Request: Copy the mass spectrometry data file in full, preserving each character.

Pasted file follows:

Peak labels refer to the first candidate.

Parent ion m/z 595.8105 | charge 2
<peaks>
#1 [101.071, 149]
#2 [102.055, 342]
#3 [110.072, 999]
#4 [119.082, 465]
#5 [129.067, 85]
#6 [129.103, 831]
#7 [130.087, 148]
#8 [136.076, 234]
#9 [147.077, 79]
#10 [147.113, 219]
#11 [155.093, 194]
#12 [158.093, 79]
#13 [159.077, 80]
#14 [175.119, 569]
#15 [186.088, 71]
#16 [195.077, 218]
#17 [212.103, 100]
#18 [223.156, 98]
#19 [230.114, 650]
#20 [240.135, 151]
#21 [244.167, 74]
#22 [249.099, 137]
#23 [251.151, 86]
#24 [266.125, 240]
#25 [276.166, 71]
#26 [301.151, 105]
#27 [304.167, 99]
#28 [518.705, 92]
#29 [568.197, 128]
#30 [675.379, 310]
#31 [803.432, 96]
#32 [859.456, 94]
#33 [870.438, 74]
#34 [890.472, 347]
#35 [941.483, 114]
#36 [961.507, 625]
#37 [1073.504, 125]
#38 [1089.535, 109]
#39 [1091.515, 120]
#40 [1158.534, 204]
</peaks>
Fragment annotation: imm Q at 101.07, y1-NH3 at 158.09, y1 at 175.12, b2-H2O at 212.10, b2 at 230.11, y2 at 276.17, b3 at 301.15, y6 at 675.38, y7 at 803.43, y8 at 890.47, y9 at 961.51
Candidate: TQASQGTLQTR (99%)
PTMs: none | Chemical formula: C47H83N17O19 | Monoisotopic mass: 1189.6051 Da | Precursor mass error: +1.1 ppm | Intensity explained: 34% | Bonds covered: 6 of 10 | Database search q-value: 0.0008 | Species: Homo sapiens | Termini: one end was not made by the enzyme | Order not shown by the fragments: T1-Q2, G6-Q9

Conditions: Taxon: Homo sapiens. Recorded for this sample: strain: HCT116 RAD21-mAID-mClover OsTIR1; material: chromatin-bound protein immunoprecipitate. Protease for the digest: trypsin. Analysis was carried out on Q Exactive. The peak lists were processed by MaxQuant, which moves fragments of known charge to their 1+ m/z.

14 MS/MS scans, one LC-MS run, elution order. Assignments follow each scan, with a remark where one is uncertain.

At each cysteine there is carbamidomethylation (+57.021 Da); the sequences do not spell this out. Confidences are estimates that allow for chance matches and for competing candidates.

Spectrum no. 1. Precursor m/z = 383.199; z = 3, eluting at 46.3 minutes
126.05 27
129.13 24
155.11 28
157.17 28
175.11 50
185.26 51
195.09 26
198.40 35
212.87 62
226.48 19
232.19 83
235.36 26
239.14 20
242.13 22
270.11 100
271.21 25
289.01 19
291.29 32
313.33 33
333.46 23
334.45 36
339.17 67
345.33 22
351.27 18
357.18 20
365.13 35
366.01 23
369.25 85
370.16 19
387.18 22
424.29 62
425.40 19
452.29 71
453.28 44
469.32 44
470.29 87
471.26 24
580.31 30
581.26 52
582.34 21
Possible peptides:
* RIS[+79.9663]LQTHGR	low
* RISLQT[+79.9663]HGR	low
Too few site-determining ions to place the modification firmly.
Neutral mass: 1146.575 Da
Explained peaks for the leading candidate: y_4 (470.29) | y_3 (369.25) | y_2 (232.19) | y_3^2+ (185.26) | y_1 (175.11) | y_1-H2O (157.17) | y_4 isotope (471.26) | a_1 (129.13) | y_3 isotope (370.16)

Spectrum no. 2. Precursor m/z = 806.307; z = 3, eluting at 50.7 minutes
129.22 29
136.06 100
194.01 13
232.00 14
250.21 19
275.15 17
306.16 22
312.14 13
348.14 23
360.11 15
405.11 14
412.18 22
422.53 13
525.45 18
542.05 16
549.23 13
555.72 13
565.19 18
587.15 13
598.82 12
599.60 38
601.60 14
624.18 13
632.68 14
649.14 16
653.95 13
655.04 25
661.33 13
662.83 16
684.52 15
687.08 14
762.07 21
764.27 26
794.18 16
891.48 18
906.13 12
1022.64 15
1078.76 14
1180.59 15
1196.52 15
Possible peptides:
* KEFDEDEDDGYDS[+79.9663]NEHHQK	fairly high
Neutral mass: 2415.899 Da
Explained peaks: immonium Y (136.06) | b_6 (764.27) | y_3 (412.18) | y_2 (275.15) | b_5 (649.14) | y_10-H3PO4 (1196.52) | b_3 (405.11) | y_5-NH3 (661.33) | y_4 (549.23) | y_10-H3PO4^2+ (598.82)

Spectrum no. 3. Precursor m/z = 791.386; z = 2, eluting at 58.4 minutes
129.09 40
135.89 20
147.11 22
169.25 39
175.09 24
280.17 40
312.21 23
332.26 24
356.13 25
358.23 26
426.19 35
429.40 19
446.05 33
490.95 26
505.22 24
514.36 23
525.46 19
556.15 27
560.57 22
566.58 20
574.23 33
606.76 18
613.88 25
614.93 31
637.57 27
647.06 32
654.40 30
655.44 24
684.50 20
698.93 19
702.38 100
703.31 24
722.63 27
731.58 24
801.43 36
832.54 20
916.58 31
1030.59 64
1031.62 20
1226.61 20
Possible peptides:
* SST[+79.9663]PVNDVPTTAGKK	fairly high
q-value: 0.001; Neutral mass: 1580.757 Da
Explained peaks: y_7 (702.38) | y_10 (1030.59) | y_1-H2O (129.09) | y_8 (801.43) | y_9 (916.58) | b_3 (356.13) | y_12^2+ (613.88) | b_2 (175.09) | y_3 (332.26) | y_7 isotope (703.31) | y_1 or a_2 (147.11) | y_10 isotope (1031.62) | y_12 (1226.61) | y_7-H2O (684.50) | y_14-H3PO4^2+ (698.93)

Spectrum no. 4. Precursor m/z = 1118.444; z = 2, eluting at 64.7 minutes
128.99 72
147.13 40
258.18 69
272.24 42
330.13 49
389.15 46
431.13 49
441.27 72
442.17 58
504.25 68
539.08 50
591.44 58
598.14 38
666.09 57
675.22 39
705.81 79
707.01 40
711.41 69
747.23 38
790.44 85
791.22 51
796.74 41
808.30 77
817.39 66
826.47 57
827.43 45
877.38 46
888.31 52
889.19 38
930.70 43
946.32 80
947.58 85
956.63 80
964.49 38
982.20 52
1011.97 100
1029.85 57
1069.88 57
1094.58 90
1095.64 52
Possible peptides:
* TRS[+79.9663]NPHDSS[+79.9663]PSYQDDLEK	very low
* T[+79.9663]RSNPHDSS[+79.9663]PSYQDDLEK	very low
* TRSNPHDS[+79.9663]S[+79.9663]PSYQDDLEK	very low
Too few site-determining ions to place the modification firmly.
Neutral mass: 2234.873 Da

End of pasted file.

Peak labels refer to the first candidate.

Parent ion m/z 595.8105 | charge 2
<peaks>
#1 [101.071, 149]
#2 [102.055, 342]
#3 [110.072, 999]
#4 [119.082, 465]
#5 [129.067, 85]
#6 [129.103, 831]
#7 [130.087, 148]
#8 [136.076, 234]
#9 [147.077, 79]
#10 [147.113, 219]
#11 [155.093, 194]
#12 [158.093, 79]
#13 [159.077, 80]
#14 [175.119, 569]
#15 [186.088, 71]
#16 [195.077, 218]
#17 [212.103, 100]
#18 [223.156, 98]
#19 [230.114, 650]
#20 [240.135, 151]
#21 [244.167, 74]
#22 [249.099, 137]
#23 [251.151, 86]
#24 [266.125, 240]
#25 [276.166, 71]
#26 [301.151, 105]
#27 [304.167, 99]
#28 [518.705, 92]
#29 [568.197, 128]
#30 [675.379, 310]
#31 [803.432, 96]
#32 [859.456, 94]
#33 [870.438, 74]
#34 [890.472, 347]
#35 [941.483, 114]
#36 [961.507, 625]
#37 [1073.504, 125]
#38 [1089.535, 109]
#39 [1091.515, 120]
#40 [1158.534, 204]
</peaks>
Fragment annotation: imm Q at 101.07, y1-NH3 at 158.09, y1 at 175.12, b2-H2O at 212.10, b2 at 230.11, y2 at 276.17, b3 at 301.15, y6 at 675.38, y7 at 803.43, y8 at 890.47, y9 at 961.51
Candidate: TQASQGTLQTR (99%)
PTMs: none | Chemical formula: C47H83N17O19 | Monoisotopic mass: 1189.6051 Da | Precursor mass error: +1.1 ppm | Intensity explained: 34% | Bonds covered: 6 of 10 | Database search q-value: 0.0008 | Species: Homo sapiens | Termini: one end was not made by the enzyme | Order not shown by the fragments: T1-Q2, G6-Q9

Conditions: Taxon: Homo sapiens. Recorded for this sample: strain: HCT116 RAD21-mAID-mClover OsTIR1; material: chromatin-bound protein immunoprecipitate. Protease for the digest: trypsin. Analysis was carried out on Q Exactive. The peak lists were processed by MaxQuant, which moves fragments of known charge to their 1+ m/z.

14 MS/MS scans, one LC-MS run, elution order. Assignments follow each scan, with a remark where one is uncertain.

At each cysteine there is carbamidomethylation (+57.021 Da); the sequences do not spell this out. Confidences are estimates that allow for chance matches and for competing candidates.

Spectrum no. 1. Precursor m/z = 383.199; z = 3, eluting at 46.3 minutes
126.05 27
129.13 24
155.11 28
157.17 28
175.11 50
185.26 51
195.09 26
198.40 35
212.87 62
226.48 19
232.19 83
235.36 26
239.14 20
242.13 22
270.11 100
271.21 25
289.01 19
291.29 32
313.33 33
333.46 23
334.45 36
339.17 67
345.33 22
351.27 18
357.18 20
365.13 35
366.01 23
369.25 85
370.16 19
387.18 22
424.29 62
425.40 19
452.29 71
453.28 44
469.32 44
470.29 87
471.26 24
580.31 30
581.26 52
582.34 21
Possible peptides:
* RIS[+79.9663]LQTHGR	low
* RISLQT[+79.9663]HGR	low
Too few site-determining ions to place the modification firmly.
Neutral mass: 1146.575 Da
Explained peaks for the leading candidate: y_4 (470.29) | y_3 (369.25) | y_2 (232.19) | y_3^2+ (185.26) | y_1 (175.11) | y_1-H2O (157.17) | y_4 isotope (471.26) | a_1 (129.13) | y_3 isotope (370.16)

Spectrum no. 2. Precursor m/z = 806.307; z = 3, eluting at 50.7 minutes
129.22 29
136.06 100
194.01 13
232.00 14
250.21 19
275.15 17
306.16 22
312.14 13
348.14 23
360.11 15
405.11 14
412.18 22
422.53 13
525.45 18
542.05 16
549.23 13
555.72 13
565.19 18
587.15 13
598.82 12
599.60 38
601.60 14
624.18 13
632.68 14
649.14 16
653.95 13
655.04 25
661.33 13
662.83 16
684.52 15
687.08 14
762.07 21
764.27 26
794.18 16
891.48 18
906.13 12
1022.64 15
1078.76 14
1180.59 15
1196.52 15
Possible peptides:
* KEFDEDEDDGYDS[+79.9663]NEHHQK	fairly high
Neutral mass: 2415.899 Da
Explained peaks: immonium Y (136.06) | b_6 (764.27) | y_3 (412.18) | y_2 (275.15) | b_5 (649.14) | y_10-H3PO4 (1196.52) | b_3 (405.11) | y_5-NH3 (661.33) | y_4 (549.23) | y_10-H3PO4^2+ (598.82)

Spectrum no. 3. Precursor m/z = 791.386; z = 2, eluting at 58.4 minutes
129.09 40
135.89 20
147.11 22
169.25 39
175.09 24
280.17 40
312.21 23
332.26 24
356.13 25
358.23 26
426.19 35
429.40 19
446.05 33
490.95 26
505.22 24
514.36 23
525.46 19
556.15 27
560.57 22
566.58 20
574.23 33
606.76 18
613.88 25
614.93 31
637.57 27
647.06 32
654.40 30
655.44 24
684.50 20
698.93 19
702.38 100
703.31 24
722.63 27
731.58 24
801.43 36
832.54 20
916.58 31
1030.59 64
1031.62 20
1226.61 20
Possible peptides:
* SST[+79.9663]PVNDVPTTAGKK	fairly high
q-value: 0.001; Neutral mass: 1580.757 Da
Explained peaks: y_7 (702.38) | y_10 (1030.59) | y_1-H2O (129.09) | y_8 (801.43) | y_9 (916.58) | b_3 (356.13) | y_12^2+ (613.88) | b_2 (175.09) | y_3 (332.26) | y_7 isotope (703.31) | y_1 or a_2 (147.11) | y_10 isotope (1031.62) | y_12 (1226.61) | y_7-H2O (684.50) | y_14-H3PO4^2+ (698.93)

Spectrum no. 4. Precursor m/z = 1118.444; z = 2, eluting at 64.7 minutes
128.99 72
147.13 40
258.18 69
272.24 42
330.13 49
389.15 46
431.13 49
441.27 72
442.17 58
504.25 68
539.08 50
591.44 58
598.14 38
666.09 57
675.22 39
705.81 79
707.01 40
711.41 69
747.23 38
790.44 85
791.22 51
796.74 41
808.30 77
817.39 66
826.47 57
827.43 45
877.38 46
888.31 52
889.19 38
930.70 43
946.32 80
947.58 85
956.63 80
964.49 38
982.20 52
1011.97 100
1029.85 57
1069.88 57
1094.58 90
1095.64 52
Possible peptides:
* TRS[+79.9663]NPHDSS[+79.9663]PSYQDDLEK	very low
* T[+79.9663]RSNPHDSS[+79.9663]PSYQDDLEK	very low
* TRSNPHDS[+79.9663]S[+79.9663]PSYQDDLEK	very low
Too few site-determining ions to place the modification firmly.
Neutral mass: 2234.873 Da